The second characteristic that is noted of believers is that they have exchanged their former manner of life for a new one. To illustrate how this plays out in our lives, Paul employs the metaphor of “putting off” an old set of clothes and “putting on” new garments. Verses 22 through 24 actually comprise the heart of this entire passage, so let’s allow the apostle to speak for himself. He instructs believers “to put off your old self, which belongs to your former manner of life and is corrupt through deceitful desires, and to be renewed in the spirit of your minds, and to put on the new self, created after the likeness of God in true righteousness and holiness.”
Some have likened this to “a change of uniform.” Now, I realize that all “uniforms” are not sports-related, but they are what many of us think of first. When a professional athlete gets traded from one team to another, he effectively removes the uniform of one team and dons the uniform of another. It may feel strange at first for him to be wearing a different colored jersey with a different logo, but with the passing of time the traded player begins to be comfortable and to fit in with his new team. In fact, some even say that being traded to their new team is like “coming home.” God intends for the Christian life to be that way.
It is significant that the exhortations to “put off” (in verse 22) and to “put on” (in verse 24) are aorist infinitives that serve as commands denoting completed action that takes place at a point in time. In other words, the “exchange” of lifestyles is not something that needs to be repeated. A decision has been made to once-and-for-all “put off (the) old self,” which is “corrupt through sinful desires,” and to “put on the new self, created after the likeness of God in true righteousness and holiness.” This implies that a radical transformation has occurred. We refer to it as a “conversion,” and God speaks of it as “a new creation. The old has passed away...the new has come” (2 Corinthians 5:17).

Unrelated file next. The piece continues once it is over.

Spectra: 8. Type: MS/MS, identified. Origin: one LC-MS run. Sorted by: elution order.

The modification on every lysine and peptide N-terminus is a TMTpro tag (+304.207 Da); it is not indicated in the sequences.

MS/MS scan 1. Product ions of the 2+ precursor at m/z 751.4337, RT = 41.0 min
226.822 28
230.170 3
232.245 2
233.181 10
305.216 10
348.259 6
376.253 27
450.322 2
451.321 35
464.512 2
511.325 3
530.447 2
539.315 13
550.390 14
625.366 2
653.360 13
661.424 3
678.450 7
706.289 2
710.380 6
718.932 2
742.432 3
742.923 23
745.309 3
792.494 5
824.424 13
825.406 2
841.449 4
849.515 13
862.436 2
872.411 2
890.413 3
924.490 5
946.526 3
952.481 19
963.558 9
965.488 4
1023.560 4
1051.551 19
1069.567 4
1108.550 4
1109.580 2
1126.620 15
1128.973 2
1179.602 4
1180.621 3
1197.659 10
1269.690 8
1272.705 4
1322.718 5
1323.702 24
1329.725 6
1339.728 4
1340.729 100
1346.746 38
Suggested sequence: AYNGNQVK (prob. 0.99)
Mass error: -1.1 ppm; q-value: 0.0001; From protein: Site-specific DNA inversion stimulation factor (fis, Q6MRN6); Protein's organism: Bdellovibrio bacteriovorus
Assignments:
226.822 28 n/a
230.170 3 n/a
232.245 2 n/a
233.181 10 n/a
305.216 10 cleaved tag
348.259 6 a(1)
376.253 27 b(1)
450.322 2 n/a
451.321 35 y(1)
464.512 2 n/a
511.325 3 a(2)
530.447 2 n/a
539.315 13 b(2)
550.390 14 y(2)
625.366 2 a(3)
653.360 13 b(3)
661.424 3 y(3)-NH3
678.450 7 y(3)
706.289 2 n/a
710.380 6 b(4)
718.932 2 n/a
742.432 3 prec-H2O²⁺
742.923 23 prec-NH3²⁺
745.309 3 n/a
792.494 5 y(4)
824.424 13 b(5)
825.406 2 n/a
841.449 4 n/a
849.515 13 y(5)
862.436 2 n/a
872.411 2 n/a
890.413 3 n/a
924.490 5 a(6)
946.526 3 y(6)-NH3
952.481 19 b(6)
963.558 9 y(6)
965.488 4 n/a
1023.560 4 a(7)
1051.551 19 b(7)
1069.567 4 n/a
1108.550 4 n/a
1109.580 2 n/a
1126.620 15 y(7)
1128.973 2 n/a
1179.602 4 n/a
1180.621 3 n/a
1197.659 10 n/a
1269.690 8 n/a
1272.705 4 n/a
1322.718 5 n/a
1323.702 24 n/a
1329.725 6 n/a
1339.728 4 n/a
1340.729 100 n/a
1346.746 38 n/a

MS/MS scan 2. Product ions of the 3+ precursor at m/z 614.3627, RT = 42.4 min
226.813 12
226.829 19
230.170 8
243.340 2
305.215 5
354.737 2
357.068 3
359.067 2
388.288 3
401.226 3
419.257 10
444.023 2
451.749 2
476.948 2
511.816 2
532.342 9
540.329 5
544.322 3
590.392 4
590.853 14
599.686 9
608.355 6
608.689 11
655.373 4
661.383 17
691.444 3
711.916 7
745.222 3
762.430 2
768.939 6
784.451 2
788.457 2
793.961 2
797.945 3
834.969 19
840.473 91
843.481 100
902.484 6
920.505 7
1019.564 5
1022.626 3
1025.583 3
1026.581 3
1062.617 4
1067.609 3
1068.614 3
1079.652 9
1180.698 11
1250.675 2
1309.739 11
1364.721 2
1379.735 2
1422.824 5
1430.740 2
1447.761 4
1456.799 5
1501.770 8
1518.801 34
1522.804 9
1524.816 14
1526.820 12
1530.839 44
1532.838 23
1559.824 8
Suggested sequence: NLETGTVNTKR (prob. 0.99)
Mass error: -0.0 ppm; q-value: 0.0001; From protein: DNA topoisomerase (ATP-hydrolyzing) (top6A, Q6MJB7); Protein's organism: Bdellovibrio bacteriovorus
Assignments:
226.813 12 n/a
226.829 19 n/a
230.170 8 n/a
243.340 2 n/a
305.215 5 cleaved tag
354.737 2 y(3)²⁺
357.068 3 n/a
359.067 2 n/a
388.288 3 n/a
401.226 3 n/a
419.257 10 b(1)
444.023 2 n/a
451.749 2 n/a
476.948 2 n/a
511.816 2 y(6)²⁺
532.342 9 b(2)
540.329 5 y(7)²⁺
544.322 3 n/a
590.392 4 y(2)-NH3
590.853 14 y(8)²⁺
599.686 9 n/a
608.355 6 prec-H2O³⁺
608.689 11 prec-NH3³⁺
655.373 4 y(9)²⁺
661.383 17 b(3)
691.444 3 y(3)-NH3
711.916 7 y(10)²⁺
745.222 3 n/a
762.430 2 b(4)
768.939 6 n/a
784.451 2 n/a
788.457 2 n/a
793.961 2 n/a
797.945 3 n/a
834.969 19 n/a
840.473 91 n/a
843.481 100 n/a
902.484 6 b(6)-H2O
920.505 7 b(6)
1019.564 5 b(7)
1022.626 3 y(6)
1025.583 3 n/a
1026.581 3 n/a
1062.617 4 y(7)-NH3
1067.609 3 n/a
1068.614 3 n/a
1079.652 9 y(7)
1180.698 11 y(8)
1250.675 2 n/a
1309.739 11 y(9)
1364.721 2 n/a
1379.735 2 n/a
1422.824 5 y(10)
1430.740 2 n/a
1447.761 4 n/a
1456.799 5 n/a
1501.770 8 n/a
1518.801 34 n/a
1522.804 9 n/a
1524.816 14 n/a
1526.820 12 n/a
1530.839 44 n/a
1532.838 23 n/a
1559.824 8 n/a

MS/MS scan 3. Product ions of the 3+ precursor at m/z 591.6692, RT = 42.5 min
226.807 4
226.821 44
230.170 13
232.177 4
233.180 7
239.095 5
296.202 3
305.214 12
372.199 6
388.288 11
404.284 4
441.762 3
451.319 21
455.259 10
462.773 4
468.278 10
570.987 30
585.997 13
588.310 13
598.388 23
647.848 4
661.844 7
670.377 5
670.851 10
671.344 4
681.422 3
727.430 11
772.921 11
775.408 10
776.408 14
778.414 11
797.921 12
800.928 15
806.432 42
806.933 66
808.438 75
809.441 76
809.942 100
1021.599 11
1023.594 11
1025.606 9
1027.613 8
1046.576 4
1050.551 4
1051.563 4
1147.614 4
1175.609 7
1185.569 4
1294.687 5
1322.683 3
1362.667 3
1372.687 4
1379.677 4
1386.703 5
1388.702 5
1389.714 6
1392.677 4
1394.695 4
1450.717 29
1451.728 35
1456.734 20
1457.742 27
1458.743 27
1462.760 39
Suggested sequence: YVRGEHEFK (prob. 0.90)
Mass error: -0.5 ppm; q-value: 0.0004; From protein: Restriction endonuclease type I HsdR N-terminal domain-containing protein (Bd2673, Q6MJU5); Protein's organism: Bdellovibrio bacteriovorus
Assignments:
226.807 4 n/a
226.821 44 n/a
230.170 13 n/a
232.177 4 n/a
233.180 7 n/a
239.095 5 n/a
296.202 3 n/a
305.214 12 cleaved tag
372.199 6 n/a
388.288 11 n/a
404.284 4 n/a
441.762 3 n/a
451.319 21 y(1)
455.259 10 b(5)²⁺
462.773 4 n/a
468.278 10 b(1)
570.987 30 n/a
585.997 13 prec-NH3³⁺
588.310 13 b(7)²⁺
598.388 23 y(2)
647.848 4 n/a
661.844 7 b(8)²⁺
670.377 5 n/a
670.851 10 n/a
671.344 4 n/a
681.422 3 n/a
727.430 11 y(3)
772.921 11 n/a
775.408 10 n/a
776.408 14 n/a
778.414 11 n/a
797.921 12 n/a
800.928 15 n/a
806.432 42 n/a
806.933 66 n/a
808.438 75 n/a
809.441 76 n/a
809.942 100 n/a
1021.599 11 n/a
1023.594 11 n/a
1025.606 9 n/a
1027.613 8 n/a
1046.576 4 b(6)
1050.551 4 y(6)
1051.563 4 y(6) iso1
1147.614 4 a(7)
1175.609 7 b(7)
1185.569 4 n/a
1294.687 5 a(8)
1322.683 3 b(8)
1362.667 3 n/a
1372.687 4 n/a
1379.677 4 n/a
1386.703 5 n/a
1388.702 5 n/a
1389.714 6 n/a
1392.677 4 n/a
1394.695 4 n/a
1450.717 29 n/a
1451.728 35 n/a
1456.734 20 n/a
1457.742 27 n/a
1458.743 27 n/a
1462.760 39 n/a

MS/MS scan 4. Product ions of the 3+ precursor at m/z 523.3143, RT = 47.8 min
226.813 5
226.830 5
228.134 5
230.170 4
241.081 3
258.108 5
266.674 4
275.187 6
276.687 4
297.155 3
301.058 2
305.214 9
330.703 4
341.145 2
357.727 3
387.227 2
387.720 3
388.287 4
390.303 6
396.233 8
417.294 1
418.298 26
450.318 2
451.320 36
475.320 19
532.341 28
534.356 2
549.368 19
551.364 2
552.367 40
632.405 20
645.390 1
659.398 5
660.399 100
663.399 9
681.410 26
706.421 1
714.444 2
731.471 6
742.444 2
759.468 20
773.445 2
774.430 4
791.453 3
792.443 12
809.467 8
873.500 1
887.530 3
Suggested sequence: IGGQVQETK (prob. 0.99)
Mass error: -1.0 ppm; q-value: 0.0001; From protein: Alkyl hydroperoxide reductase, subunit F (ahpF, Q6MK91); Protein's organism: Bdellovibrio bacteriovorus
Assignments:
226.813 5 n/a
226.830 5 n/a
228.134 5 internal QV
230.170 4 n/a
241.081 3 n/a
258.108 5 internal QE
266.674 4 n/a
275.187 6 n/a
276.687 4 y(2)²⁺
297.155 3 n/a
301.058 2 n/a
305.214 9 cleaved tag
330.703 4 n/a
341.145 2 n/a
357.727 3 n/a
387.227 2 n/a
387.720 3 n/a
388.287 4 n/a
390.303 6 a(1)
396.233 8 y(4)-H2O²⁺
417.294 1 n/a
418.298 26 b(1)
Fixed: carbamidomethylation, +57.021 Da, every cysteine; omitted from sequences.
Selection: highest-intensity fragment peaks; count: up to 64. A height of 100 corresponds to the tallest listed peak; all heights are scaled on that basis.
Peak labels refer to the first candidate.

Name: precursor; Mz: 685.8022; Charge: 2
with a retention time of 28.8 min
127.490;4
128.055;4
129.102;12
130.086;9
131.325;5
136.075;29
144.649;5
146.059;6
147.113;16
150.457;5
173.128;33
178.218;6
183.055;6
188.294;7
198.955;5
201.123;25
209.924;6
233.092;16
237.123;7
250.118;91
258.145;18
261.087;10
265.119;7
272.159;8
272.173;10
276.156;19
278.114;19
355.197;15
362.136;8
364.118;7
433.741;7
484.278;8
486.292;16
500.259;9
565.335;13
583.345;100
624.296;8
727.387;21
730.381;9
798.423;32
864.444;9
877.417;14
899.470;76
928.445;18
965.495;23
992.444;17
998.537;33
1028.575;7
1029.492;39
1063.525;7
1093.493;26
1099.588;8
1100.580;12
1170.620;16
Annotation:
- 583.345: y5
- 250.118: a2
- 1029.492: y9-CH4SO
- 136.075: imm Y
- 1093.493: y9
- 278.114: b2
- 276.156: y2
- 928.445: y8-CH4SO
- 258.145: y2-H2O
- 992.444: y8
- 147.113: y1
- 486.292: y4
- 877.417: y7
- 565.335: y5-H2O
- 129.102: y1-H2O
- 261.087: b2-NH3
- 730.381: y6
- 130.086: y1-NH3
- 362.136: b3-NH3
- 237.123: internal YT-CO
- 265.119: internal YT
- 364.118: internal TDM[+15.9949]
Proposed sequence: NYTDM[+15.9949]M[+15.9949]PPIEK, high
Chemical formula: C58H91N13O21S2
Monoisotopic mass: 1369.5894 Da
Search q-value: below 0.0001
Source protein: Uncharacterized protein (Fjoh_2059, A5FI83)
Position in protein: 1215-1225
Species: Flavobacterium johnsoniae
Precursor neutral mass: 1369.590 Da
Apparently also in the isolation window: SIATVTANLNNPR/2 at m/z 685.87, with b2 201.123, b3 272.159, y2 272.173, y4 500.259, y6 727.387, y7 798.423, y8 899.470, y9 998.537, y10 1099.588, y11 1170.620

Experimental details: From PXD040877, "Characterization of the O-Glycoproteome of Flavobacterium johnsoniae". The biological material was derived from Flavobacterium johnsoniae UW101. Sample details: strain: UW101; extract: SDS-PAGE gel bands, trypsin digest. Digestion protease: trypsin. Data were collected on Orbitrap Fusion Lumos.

That being so, then why—in the words of one author—is it taking me so long to be good? Verse 23 provides an all-too-frequently-overlooked answer in the form of a command: “Be renewed in the spirit of your minds.” “The spirit of your minds” speaks to who Christians really are. And it is there that we locate the third quality which characterizes the believer: they have a renewed mind. Unlike the previous two commands to “put on” and “put off,” what we have here is a present tense infinitive which denotes ongoing or continuous action. Therefore, we might translate verse 23 this way: “Keep being renewed in the spirit of your minds.” What Paul is talking about here is our need for our minds to be constantly cleansed and refreshed in the truth of God. Remember the earlier command we noted from Romans 12(:2): “Be transformed by the renewal of your mind.” It’s an ongoing process.